4 minute read
Significant others, in case you haven’t noticed, everyone’s favorite holiday is upon us: Valentine’s Day. I hope at this point your dinner reservations are made, flower orders placed, chocolates picked out, and valentines all filled out. I plan to distribute these:
Some may have less than romantic intentions for spending their Valentine’s evening, and that’s okay. Some may even curl up on the couch with a glass of wine and a girl’s favorite makeout film, Sleepless in Seattle. If anyone knows how to turn up the heat when you’re feeling icy, it’s Hanksy and Meg Ryan – the Adam Sandler/Drew Barrymore duo of the generation before mine. Hanks and Ryan engage unknowingly in a cross country pre-relationship via Hanks’ nosy brat and a desperate-for-tummy-butterflies Meg. The boy and his even more nosy friend set up an Affair to Remember scenario for hooking Hanks and Ryan up. That’s the gist, we all know how it ends, yada-yada-kissy-kiss. Now, let’s look at it in a completely different and unromantic way: The reinvention of oneself.
Sam and Annie are both at a crossroads of who they are now and where/who they want to be in the future. Sam is stuck in the past, fearful of letting go of his deceased bride, and Annie has settled for what appears to be a good match in Walter. Depth and starry-eyed meaningfulness have nothing to do with their relationship, and as Annie begins to obsess over the man on the radio, she longs for the magic missing in her life. We all reach points where we need to make a decision: What kind of career do I want, where do I want to be, and how can I change?
When we decide to let go of what we are now in order to change (change can be scary for some), we’ve taken the first step. Harvard Business Review outlines five steps for reinvention, with this being the first. Write out your goals, what steps need to be taken and which skills learned, and create a game plan for yourself. Next, figure out your “Unique Selling Proposition.” Yikes. It sounds rough, but it’s simply identifying in yourself the “thing” that people will remember most.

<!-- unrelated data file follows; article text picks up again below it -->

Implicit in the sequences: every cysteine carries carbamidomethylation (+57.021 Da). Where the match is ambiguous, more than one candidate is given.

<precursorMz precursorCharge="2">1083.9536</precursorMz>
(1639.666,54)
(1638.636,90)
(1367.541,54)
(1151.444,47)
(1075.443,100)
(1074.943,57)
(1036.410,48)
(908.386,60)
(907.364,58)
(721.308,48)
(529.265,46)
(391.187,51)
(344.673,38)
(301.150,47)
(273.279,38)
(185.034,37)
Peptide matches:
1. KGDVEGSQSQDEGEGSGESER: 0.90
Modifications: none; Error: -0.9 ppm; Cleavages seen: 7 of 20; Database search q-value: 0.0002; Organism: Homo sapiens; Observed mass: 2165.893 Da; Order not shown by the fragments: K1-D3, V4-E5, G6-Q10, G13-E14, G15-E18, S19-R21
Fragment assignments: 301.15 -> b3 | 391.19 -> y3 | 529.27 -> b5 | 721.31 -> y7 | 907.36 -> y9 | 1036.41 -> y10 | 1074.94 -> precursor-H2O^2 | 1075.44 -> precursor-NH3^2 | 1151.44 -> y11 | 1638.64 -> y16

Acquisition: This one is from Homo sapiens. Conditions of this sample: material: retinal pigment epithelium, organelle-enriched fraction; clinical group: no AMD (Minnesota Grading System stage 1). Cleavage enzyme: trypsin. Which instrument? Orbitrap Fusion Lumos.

The tragedy in Sam’s life allows him to create a richer narrative for himself as he looks for a companion. HBR says you need to, “you need to develop a coherent narrative that explains exactly how your past fits into your present.” For example, as Annie decides to give herself a deeper story than she’s currently living, her narrative would revolve around the moment she realized there could be more than her relationship with Walter. She would analyze the way she had been approaching life, and then talk about the way she wants to live her life from here on out.
The fourth step is reintroducing the new you to old contacts and peers. When Sam decided to get back out into the dating world, he was armed with his new narrative and vision. HBR refers to this stage as a “reeducation” of friends and colleagues. In order to teach, we must share tools to learn. Change your LinkedIn profile to reflect your new path, and then send them a friendly note letting them know about your redirection.
Finally, we have the really hard work: Proving your new self. If you’ve decided to switch careers, here is where you show you’re serious. Prove to contacts old and new that you can handle the new job, new responsibilities…whatever your reinvention may entail. This was Sam saying hello to Annie at the beach. Sam going on dates with that annoying woman that Jonah hated. Annie choosing to break it off with Walter and go the Empire State building, waiting to start her new life. This is where it happens or doesn’t, and it’s the choices you make that affect your reinvention.
Ahhh to be in love. Now make like the queen of reinvention, her highness Madonna, and show off the fabulous, focused, you.
About the Author
Stephanie Norell is the Marketing Director for North by Northwest’s Boise office. She loves horror movies and Pinterest, adores the classic film Xanadu, and “enjoys” disseminating her thoughts for trolls to discuss online.